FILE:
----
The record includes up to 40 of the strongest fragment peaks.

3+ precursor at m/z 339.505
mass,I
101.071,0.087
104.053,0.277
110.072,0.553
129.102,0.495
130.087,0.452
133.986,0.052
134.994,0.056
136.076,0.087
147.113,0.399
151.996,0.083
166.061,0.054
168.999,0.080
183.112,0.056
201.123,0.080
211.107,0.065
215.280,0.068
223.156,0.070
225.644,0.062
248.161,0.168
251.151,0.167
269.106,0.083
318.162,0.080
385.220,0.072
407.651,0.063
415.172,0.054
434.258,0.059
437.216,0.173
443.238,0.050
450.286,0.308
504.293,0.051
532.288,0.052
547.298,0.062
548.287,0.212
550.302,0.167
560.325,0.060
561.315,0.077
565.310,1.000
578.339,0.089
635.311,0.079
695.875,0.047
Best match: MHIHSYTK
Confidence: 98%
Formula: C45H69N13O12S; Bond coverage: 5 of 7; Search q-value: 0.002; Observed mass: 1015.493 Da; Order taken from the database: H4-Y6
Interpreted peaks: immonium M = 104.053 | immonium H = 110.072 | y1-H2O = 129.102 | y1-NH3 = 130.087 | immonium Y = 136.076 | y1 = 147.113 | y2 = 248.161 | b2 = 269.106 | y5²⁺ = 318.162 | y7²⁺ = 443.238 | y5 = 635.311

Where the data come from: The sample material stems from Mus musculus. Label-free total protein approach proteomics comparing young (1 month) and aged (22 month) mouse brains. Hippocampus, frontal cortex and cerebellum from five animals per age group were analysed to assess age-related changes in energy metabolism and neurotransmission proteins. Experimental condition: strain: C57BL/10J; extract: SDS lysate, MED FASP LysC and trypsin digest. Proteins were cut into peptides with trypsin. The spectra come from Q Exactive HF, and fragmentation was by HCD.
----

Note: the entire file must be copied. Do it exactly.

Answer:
The record includes up to 40 of the strongest fragment peaks.

3+ precursor at m/z 339.505
mass,I
101.071,0.087
104.053,0.277
110.072,0.553
129.102,0.495
130.087,0.452
133.986,0.052
134.994,0.056
136.076,0.087
147.113,0.399
151.996,0.083
166.061,0.054
168.999,0.080
183.112,0.056
201.123,0.080
211.107,0.065
215.280,0.068
223.156,0.070
225.644,0.062
248.161,0.168
251.151,0.167
269.106,0.083
318.162,0.080
385.220,0.072
407.651,0.063
415.172,0.054
434.258,0.059
437.216,0.173
443.238,0.050
450.286,0.308
504.293,0.051
532.288,0.052
547.298,0.062
548.287,0.212
550.302,0.167
560.325,0.060
561.315,0.077
565.310,1.000
578.339,0.089
635.311,0.079
695.875,0.047
Best match: MHIHSYTK
Confidence: 98%
Formula: C45H69N13O12S; Bond coverage: 5 of 7; Search q-value: 0.002; Observed mass: 1015.493 Da; Order taken from the database: H4-Y6
Interpreted peaks: immonium M = 104.053 | immonium H = 110.072 | y1-H2O = 129.102 | y1-NH3 = 130.087 | immonium Y = 136.076 | y1 = 147.113 | y2 = 248.161 | b2 = 269.106 | y5²⁺ = 318.162 | y7²⁺ = 443.238 | y5 = 635.311

Where the data come from: The sample material stems from Mus musculus. Label-free total protein approach proteomics comparing young (1 month) and aged (22 month) mouse brains. Hippocampus, frontal cortex and cerebellum from five animals per age group were analysed to assess age-related changes in energy metabolism and neurotransmission proteins. Experimental condition: strain: C57BL/10J; extract: SDS lysate, MED FASP LysC and trypsin digest. Proteins were cut into peptides with trypsin. The spectra come from Q Exactive HF, and fragmentation was by HCD.